While sight-lines and shelter are concerns for this facility, the sound looms as the biggest. Raleigh’s newest landmark, the Shimmer Wall, borders Left Field, and will probably be known as the Silver Monster to musicians. The angle of the stage is such that the entire stage left bank of PAs will be aimed directly at the shimmer wall, and likely create an acoustical mess. Rap Bap….Rap Bap is what two snare drum hits will sound like for anyone along the 3rd baseline. It will be interesting to hear music from the right baseline as the music from the stage left bank will be hitting those fans almost a full second after the stage right bank hits.
For some reason the design of the amphitheater is within the confines of the arcing access road to the Convention Center’s service tunnel. A better design would have been to relocate this road directly adjacent to and parallel to W. Cabarrus St. This would have allowed the stage to be tucked back closer to the Cabarrus/Dawson intersection, thus allowing the stage to be turned more to the south. Perhaps a better grading plan would have allowed the stage to be lower than Dawson, and the outfield to be higher than McDowell streets. This would have provided much better sightlines.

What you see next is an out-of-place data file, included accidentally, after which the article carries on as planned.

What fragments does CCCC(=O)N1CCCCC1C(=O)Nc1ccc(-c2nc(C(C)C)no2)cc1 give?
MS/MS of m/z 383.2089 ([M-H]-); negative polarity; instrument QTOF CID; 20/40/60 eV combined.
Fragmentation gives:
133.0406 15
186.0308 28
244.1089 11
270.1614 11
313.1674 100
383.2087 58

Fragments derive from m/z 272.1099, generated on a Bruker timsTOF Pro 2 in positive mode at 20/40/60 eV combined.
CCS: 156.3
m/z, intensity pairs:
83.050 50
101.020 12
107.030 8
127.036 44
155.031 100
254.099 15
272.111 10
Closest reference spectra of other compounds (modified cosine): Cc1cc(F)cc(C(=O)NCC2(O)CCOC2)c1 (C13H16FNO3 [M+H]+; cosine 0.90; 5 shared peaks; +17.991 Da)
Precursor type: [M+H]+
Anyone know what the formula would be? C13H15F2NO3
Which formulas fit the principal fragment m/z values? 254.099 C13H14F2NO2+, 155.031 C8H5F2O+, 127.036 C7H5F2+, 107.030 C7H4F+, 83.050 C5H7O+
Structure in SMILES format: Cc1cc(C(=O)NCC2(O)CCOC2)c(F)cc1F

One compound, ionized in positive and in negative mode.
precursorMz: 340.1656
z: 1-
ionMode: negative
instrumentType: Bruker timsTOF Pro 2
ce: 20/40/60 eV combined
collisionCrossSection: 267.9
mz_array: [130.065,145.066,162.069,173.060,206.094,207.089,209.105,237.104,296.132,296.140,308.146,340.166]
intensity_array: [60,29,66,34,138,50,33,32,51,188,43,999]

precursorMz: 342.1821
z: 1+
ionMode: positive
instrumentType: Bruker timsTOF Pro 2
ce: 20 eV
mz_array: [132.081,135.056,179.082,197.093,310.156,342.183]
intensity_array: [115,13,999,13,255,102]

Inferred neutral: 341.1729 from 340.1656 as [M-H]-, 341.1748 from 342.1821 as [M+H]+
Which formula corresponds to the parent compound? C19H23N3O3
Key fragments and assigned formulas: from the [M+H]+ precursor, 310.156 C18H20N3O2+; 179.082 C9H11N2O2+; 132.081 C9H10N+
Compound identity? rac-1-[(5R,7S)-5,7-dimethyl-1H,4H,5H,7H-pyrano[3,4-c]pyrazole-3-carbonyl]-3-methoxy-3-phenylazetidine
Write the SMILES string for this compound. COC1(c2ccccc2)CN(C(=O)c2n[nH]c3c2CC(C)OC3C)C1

The real advantages the amphitheater has (over most in the country, in fact) come from its location. Ingress and egress will be outstanding, and a very welcome feature to those who have sat in office building parking lots in Cary for well over an hour without moving. Downtown Raleigh has well over 10,000 parking spaces, and most of them are empty during the times of use for this facility.
For people who want to kick around after the show, downtown Raleigh offers the finest nightlife experience in the Triangle. In fact, there are over 70 places to drink in downtown Raleigh, and most are a short walk from the amphitheater.
The amphitheater will end up being a great move for the City Manager’s books, especially if weather and crowd control are not problems. Built on a shoestring that would even make Tom Fetzer proud, the place is positioned to be a huge cash-cow for the city. The facility is built to be in place only a few years, and if convention center expansion gets pushed back, a renovation plan will have to be in the works. Given the rise of the internet and the stagnation of the world economy, that expansion may be further off than anticipated. In fact, I predict that the expansion of the convention center will not happen until at least 2025, probably 2030.
What will probably happen is that after 3 summers, the city will probably realize that expansion is still just a long-term goal, and must then deal with mounting complaints about The Walt. I expect to see permanent bathrooms, more substantial field lighting rigs, permanent gold circle seating implemented in the short run.